Couple of other points just to through in (there's nothing like talking money to get writers going!), personally I would say, even to new writers, don't allow anyone to have a free option on your work. Why should you? And while we're at it, don't let them have it for peanuts either. If they can't afford at least say a grand then they clearly don't like it that much, in which case why would you want to work with them? Seriously though WHO you sell to is really important and if they don't have ANY money then chances are they won't be able to get your script made. That's our experience anyway. Finally, try to get your agent to "front-load" as much of the money in the process as possible, your argument being that the outlining takes much longer than the writing - if you are waiting till first draft for your first decent payment, you could be waiting a long time and it doesn't help the project either, because you'd probably have to juggle other jobs to pay the bills.

Danny Stack said...

Frank, deals and fees vary, and we're talking on the lower scale here for new writers.

If your film goes into production after its development deal, the writer will usually receive a fee that ranges between 1%-5% of the budget (depending on what you've agreed in the contract), made payable on the 1st day of principal photography.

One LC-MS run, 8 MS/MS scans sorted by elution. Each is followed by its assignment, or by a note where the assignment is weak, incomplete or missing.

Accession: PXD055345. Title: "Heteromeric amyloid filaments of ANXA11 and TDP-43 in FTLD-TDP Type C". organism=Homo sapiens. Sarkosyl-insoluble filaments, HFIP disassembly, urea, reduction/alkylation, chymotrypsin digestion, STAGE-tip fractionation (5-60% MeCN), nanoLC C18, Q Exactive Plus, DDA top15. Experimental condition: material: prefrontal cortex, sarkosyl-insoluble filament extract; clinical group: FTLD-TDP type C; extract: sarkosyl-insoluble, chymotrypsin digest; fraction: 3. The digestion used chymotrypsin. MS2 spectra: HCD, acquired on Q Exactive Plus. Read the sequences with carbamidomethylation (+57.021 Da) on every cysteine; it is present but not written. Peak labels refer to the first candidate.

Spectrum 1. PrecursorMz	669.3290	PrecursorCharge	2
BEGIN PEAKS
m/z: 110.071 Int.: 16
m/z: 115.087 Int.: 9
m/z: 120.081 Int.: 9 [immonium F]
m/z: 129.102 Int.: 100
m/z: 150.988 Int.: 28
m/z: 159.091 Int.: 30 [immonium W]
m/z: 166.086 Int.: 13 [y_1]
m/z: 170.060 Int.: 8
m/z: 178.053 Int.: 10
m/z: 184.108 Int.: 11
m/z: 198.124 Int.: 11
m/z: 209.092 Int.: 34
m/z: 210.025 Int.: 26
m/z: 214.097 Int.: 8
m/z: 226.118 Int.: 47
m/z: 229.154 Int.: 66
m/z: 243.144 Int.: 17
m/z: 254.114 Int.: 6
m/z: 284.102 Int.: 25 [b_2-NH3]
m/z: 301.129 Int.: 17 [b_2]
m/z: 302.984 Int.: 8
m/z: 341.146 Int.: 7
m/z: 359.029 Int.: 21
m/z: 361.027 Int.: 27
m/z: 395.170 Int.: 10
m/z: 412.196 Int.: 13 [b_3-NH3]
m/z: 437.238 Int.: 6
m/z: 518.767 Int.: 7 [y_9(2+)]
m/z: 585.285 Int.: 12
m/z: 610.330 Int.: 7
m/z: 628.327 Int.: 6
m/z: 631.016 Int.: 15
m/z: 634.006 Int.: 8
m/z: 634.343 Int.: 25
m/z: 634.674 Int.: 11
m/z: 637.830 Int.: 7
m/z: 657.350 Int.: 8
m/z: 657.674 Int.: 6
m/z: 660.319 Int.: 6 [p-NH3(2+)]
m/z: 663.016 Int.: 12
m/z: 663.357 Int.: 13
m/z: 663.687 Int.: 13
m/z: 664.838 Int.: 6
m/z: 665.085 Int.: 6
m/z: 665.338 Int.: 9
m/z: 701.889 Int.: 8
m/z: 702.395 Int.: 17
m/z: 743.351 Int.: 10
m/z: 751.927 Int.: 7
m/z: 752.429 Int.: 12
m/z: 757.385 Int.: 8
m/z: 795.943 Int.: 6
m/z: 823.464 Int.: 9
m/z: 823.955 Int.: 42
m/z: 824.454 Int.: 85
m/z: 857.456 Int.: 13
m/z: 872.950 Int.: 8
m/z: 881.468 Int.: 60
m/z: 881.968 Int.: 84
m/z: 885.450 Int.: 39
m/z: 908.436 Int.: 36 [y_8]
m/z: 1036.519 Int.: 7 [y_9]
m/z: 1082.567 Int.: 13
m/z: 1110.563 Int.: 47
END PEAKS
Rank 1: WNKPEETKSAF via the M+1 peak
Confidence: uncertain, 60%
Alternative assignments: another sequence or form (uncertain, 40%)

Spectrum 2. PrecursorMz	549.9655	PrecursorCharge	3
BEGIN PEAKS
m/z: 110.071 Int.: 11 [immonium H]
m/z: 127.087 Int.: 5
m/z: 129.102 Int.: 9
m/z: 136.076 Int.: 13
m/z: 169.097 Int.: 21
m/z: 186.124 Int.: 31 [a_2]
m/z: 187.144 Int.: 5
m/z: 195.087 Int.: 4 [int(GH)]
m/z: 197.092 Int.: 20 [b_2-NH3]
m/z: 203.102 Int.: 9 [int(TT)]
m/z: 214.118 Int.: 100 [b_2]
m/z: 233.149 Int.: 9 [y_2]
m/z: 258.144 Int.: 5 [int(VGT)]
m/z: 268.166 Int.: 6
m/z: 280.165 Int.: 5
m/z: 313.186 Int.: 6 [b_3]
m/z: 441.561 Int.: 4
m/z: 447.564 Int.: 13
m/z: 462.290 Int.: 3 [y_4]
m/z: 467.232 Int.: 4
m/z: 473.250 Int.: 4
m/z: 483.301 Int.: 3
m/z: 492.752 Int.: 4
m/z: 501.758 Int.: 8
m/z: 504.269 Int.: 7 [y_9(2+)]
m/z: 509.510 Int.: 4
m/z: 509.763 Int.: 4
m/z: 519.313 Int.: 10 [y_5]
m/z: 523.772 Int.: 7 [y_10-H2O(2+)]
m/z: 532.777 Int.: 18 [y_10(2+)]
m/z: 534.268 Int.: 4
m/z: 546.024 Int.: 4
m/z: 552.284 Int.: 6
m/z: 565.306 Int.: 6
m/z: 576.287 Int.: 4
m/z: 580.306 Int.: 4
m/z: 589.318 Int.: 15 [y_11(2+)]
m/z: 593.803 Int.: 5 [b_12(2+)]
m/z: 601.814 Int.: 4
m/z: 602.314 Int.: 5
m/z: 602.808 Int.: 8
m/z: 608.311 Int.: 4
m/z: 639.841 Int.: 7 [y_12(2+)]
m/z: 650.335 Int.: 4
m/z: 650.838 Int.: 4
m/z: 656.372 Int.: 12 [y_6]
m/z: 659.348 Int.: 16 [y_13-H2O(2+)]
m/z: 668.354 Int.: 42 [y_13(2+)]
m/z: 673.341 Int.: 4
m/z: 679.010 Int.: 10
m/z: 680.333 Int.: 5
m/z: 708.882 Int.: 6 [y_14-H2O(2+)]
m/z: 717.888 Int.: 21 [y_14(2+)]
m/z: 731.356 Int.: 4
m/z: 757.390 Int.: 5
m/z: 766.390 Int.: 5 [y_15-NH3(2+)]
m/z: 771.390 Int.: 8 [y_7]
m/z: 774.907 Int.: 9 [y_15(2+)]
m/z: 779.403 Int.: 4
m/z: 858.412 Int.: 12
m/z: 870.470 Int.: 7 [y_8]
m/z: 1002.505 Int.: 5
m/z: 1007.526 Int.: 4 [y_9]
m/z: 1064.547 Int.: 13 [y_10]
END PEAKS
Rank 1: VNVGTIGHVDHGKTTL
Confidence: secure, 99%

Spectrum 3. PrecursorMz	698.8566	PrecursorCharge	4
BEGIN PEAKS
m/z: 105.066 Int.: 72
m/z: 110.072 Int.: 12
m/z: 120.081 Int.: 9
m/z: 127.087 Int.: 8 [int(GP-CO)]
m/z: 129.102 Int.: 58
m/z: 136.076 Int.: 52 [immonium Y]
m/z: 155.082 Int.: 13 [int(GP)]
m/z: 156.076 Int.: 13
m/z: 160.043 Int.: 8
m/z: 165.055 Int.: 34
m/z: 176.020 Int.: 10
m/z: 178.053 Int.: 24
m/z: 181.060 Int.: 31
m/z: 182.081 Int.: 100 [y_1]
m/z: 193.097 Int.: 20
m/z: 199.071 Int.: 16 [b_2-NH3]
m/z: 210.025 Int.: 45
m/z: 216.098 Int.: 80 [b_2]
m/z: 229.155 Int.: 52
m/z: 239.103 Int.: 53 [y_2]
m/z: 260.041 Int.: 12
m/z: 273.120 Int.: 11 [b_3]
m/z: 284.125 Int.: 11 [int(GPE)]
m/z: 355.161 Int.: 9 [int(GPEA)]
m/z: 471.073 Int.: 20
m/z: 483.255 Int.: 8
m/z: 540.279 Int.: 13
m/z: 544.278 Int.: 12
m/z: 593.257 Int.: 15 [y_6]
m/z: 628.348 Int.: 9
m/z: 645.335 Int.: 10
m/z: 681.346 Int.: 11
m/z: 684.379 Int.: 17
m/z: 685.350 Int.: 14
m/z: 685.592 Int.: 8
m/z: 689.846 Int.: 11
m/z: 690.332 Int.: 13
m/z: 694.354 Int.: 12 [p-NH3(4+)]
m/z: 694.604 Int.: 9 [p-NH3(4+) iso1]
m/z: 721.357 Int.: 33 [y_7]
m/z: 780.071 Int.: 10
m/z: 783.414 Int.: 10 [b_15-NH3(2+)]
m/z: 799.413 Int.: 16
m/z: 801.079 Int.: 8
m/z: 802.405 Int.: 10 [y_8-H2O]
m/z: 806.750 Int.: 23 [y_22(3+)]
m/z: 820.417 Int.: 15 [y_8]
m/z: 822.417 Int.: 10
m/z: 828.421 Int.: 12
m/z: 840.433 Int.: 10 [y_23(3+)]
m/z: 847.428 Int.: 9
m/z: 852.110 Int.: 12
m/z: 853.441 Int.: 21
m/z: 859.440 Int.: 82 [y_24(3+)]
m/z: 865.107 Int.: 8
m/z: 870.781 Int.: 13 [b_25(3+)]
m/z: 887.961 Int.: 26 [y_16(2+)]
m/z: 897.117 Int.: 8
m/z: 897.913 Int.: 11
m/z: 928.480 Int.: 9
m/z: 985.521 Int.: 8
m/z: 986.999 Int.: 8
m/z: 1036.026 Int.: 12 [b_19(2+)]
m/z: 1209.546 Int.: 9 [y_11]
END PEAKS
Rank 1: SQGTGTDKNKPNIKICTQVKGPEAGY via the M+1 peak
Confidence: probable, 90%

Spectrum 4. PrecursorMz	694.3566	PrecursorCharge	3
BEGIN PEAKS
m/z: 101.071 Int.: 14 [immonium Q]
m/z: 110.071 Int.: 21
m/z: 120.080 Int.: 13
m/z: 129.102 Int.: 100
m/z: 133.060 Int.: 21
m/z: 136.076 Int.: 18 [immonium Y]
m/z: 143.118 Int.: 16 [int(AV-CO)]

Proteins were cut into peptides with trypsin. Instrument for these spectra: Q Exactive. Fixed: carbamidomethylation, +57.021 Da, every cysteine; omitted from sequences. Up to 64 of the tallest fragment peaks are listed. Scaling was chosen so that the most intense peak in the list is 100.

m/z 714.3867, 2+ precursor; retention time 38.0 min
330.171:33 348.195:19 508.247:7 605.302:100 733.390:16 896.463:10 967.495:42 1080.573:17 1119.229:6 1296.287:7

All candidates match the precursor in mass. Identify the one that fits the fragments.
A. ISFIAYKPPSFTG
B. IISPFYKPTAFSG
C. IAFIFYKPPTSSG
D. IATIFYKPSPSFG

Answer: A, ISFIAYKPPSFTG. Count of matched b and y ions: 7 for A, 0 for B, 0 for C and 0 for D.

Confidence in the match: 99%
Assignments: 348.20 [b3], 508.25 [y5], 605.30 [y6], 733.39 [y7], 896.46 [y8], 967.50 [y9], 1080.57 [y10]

If your script is bought outright, not optioned, then it's unlikely you'll receive any further payments unless agreed otherwise.

Danny Stack said...

Sorry, I cross-commented with Nick. Listen to him... I'm sure James has some wisdom on this matter also...

Anonymous said...

"throw" - jesus, sorry, it's hot down here okay?!

Lucy V said...

Well there you have it: commissions are a world away from options. Damn it!

Danny - re: my previous previous previous comment, any thoughts (that's the Q on what you feel is a fair price for a writer for hire, not whether I should phone my lawyer...Tho I'm thinking that may be an idea after all??)

Danny Stack said...

New writer for hire: between 1-10k.
Produced writer for hire: between 20-30k.

In general. Rough estimates. Expect anything in between and beyond, depending on the savvy (savagery?) of your agent. ;)

James Moran said...

Yup, what Danny and Nick said. I sold my spec script (Severance, in all good cinemas 25th August, bring a friend, etc etc) and got paid for a draft, then got a first day of shooting fee on, er, the first day of shooting.